The pending patent application, property of the Assignee herein, addresses the problems posed by velocity spikes in a method that is based upon recognition of the boundedness of this error source and VCT. While δVn can acquire a relatively large value over those brief periods of time as the aircraft "recovers" from transient shocks, its integral is inherently bounded as a taxiing aircraft can be shaken back and forth only so much without breaking the landing gear. It follows from this that the integral of VCT, the cross-track position error PCT, is also bounded.
The method disclosed in the pending application does not attempt to estimate the value of the disturbances δVn. Rather, the impact of that error source upon the optimum estimate of VCT is evaluated through Kalman filtering. The optimum estimates of VCT are integrated to produce the cross-track position error PCT during this process. Kalman gains are computed during this process based, in part, upon the system error model, and are employed to generate optimum estimates of the other parameters that contribute to VCT.
The value of the above method for determining east gyro bias error is directly dependent upon the quality or accuracy of the estimate of VCT. This, of course, is impacted by the quality of the error model employed. Insofar as the error model of a system fails to accurately represent the propagation of errors within a system, all error sources will be affected. This, of course, will impact the quality or variance associated with the calculated quantity VCT, thus directly impacting the east gyro bias error.
It is therefore an object of the present invention to provide a method for reducing the uncertainty associated with crab angle measurement errors in a calibration method in accordance with that disclosed in pending U.S. patent application Ser. No. 08/039,725.
It is another object of the present invention to provide a method to increase the accuracy of error source allocation associated with the measurement of cross-track velocity in a calibration method in accordance with that disclosed in pending U.S. patent application Ser. No. 08/039,725.
It is yet another object of the present invention to achieve the above objects by providing a method that includes a correction for the effect of centripetal acceleration upon estimated crab angle error.
The present invention addresses the preceding objects by providing, in a first aspect, a method for determining the east gyro bias error of the inertial system of an aircraft. Such method is begun by providing initial estimates of crab angle, ratio of crab angle to centripetal acceleration and lever arm. The aircraft is then taxied. The aircraft's velocity with respect to an inertial axis system is observed as is its heading angle and heading angle rate of change. The aircraft's velocity is converted to heading and cross-heading velocity components in an aircraft body axis system. Centripetal acceleration is computed and cross-track velocity then determined.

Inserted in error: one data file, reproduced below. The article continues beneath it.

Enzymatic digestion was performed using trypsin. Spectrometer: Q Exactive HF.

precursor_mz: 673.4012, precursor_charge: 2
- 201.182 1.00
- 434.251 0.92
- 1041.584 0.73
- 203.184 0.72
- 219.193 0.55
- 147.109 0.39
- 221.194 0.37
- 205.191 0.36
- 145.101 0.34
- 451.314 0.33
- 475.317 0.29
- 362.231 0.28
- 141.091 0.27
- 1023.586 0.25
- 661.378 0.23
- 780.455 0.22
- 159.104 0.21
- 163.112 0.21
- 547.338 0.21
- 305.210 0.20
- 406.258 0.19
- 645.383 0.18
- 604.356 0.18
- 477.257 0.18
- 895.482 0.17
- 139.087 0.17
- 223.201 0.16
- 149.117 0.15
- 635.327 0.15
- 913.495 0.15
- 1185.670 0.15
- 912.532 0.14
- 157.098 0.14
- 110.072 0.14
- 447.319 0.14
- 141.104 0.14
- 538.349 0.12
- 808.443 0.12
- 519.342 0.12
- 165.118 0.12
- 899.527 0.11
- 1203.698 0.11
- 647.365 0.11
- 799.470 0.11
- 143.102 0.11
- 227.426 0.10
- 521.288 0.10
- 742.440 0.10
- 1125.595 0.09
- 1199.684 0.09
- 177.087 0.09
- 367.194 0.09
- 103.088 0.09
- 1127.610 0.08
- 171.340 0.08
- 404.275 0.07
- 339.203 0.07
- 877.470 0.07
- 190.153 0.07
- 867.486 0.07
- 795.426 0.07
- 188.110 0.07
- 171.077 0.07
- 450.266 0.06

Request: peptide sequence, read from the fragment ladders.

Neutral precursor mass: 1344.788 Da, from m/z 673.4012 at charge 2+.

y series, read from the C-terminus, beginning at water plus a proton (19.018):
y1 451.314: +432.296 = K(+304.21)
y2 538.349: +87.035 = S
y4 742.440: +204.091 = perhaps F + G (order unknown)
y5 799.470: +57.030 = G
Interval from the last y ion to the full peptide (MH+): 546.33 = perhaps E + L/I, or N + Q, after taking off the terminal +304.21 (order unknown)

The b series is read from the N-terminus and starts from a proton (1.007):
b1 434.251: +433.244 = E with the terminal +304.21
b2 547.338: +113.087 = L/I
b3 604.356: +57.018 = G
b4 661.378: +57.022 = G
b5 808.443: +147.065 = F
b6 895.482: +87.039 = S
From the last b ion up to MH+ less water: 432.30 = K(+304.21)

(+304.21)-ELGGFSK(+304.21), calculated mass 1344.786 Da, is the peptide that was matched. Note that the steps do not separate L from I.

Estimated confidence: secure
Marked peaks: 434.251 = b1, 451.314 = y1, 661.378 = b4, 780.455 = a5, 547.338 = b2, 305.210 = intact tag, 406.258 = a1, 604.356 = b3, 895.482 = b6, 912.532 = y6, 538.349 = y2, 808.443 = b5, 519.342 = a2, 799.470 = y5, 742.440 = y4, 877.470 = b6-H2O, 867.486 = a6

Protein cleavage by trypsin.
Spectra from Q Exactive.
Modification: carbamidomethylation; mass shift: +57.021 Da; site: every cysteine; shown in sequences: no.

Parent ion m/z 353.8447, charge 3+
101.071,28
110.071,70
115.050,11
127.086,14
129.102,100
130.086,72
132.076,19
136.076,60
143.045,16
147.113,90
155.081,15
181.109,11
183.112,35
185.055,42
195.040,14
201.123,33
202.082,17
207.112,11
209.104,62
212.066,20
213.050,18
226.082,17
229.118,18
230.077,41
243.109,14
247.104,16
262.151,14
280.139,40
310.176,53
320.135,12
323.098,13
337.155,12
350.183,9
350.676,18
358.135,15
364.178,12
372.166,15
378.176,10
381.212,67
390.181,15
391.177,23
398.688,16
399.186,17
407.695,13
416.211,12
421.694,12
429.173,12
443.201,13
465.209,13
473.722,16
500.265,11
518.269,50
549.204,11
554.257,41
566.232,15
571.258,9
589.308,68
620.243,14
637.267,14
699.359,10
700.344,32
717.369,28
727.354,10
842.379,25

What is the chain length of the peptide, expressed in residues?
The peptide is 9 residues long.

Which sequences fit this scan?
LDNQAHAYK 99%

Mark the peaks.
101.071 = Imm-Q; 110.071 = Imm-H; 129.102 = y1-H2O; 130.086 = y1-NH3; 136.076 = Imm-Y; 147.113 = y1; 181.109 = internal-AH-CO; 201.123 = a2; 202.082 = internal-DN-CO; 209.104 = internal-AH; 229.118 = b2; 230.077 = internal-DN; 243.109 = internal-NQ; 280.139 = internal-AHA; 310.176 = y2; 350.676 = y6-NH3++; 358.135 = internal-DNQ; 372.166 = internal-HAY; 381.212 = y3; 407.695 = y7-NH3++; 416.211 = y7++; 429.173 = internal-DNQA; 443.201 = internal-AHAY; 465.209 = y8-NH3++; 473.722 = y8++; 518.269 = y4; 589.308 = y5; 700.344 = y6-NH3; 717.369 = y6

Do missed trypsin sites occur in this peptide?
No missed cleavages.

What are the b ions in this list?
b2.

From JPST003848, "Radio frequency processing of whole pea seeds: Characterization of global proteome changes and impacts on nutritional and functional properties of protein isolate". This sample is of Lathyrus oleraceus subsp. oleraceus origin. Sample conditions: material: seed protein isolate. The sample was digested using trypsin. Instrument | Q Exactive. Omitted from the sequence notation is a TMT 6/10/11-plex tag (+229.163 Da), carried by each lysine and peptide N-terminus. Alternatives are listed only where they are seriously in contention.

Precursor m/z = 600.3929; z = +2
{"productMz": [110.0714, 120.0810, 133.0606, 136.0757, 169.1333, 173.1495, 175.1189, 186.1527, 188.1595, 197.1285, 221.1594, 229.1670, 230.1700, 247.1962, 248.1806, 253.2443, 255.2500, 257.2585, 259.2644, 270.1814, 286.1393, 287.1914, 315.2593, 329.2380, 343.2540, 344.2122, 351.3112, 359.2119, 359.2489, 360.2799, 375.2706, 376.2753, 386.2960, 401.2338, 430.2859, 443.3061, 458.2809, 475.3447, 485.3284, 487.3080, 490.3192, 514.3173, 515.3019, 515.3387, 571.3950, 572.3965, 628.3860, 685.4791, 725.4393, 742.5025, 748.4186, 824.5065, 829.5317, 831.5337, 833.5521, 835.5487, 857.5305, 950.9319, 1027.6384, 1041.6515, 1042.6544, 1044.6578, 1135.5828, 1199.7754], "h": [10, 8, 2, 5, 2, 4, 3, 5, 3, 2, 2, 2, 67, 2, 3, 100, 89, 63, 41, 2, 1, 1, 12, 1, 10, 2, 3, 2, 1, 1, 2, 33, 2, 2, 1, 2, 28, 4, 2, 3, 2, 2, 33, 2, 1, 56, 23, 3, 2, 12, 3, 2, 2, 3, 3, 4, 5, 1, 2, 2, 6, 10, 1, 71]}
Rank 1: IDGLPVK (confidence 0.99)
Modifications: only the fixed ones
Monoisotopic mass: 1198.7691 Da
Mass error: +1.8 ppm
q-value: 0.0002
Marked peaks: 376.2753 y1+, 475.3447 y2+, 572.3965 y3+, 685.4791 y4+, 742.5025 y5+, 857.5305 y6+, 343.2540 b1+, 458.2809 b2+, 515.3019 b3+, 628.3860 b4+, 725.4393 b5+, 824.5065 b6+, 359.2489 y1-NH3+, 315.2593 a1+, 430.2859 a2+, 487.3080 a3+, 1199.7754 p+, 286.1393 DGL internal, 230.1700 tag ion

The cross-track velocity is integrated to determine cross-track position and Kalman gains are generated for the values of crab angle, crab angle-to-centripetal acceleration ratio, lever arm, and aircraft velocity with respect to the inertial axis system. The cross-track position is successively multiplied by the aforementioned Kalman gains to determine respective error values. Such error values are then combined with velocity relative to the aircraft body axis system throughout the taxiing period whereby successive optimum estimates of cross-track velocity are generated. East gyro bias error is then determined from the optimum estimates of cross-track velocity.
In a second method aspect, the present invention provides a method for estimating the cross-track velocity of an aircraft as it taxis that incorporates the above steps without conversion of cross-track velocity to east gyro bias error.
A third method aspect of the invention is directed to estimating the crab angle of a taxiing aircraft having a heading velocity component and a cross-heading velocity component. Such method is begun by apportioning the crab angle into a first component and a second component where the first component is a function of centripetal acceleration. Thereafter, updated optimum estimates of the first and second components are provided.